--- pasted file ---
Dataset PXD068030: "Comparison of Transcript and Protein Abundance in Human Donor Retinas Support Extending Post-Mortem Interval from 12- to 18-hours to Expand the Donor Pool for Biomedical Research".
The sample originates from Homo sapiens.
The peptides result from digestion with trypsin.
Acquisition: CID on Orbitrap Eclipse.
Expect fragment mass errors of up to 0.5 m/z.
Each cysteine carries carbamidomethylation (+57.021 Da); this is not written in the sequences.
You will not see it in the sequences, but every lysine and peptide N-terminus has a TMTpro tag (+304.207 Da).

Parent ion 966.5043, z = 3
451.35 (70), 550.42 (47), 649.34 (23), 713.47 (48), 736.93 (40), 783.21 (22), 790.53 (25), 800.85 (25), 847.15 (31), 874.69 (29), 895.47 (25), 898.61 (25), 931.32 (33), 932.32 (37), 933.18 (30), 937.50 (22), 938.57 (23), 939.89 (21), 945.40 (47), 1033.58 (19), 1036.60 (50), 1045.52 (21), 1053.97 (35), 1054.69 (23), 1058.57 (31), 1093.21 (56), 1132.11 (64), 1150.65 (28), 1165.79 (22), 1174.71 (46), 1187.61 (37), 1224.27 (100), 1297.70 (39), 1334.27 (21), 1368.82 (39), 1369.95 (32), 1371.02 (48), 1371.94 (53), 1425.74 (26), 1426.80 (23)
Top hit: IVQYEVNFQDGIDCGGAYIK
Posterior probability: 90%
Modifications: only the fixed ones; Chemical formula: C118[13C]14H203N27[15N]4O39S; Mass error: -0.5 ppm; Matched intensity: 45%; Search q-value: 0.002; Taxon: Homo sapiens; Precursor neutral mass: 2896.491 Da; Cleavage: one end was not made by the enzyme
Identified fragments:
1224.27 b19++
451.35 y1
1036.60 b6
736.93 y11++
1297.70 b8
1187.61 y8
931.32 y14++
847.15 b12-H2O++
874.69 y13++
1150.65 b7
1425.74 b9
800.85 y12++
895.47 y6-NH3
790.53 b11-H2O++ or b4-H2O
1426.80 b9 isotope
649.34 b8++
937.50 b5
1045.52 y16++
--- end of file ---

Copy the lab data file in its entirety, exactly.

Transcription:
Dataset PXD068030: "Comparison of Transcript and Protein Abundance in Human Donor Retinas Support Extending Post-Mortem Interval from 12- to 18-hours to Expand the Donor Pool for Biomedical Research".
The sample originates from Homo sapiens.
The peptides result from digestion with trypsin.
Acquisition: CID on Orbitrap Eclipse.
Expect fragment mass errors of up to 0.5 m/z.
Each cysteine carries carbamidomethylation (+57.021 Da); this is not written in the sequences.
You will not see it in the sequences, but every lysine and peptide N-terminus has a TMTpro tag (+304.207 Da).

Parent ion 966.5043, z = 3
451.35 (70), 550.42 (47), 649.34 (23), 713.47 (48), 736.93 (40), 783.21 (22), 790.53 (25), 800.85 (25), 847.15 (31), 874.69 (29), 895.47 (25), 898.61 (25), 931.32 (33), 932.32 (37), 933.18 (30), 937.50 (22), 938.57 (23), 939.89 (21), 945.40 (47), 1033.58 (19), 1036.60 (50), 1045.52 (21), 1053.97 (35), 1054.69 (23), 1058.57 (31), 1093.21 (56), 1132.11 (64), 1150.65 (28), 1165.79 (22), 1174.71 (46), 1187.61 (37), 1224.27 (100), 1297.70 (39), 1334.27 (21), 1368.82 (39), 1369.95 (32), 1371.02 (48), 1371.94 (53), 1425.74 (26), 1426.80 (23)
Top hit: IVQYEVNFQDGIDCGGAYIK
Posterior probability: 90%
Modifications: only the fixed ones; Chemical formula: C118[13C]14H203N27[15N]4O39S; Mass error: -0.5 ppm; Matched intensity: 45%; Search q-value: 0.002; Taxon: Homo sapiens; Precursor neutral mass: 2896.491 Da; Cleavage: one end was not made by the enzyme
Identified fragments:
1224.27 b19++
451.35 y1
1036.60 b6
736.93 y11++
1297.70 b8
1187.61 y8
931.32 y14++
847.15 b12-H2O++
874.69 y13++
1150.65 b7
1425.74 b9
800.85 y12++
895.47 y6-NH3
790.53 b11-H2O++ or b4-H2O
1426.80 b9 isotope
649.34 b8++
937.50 b5
1045.52 y16++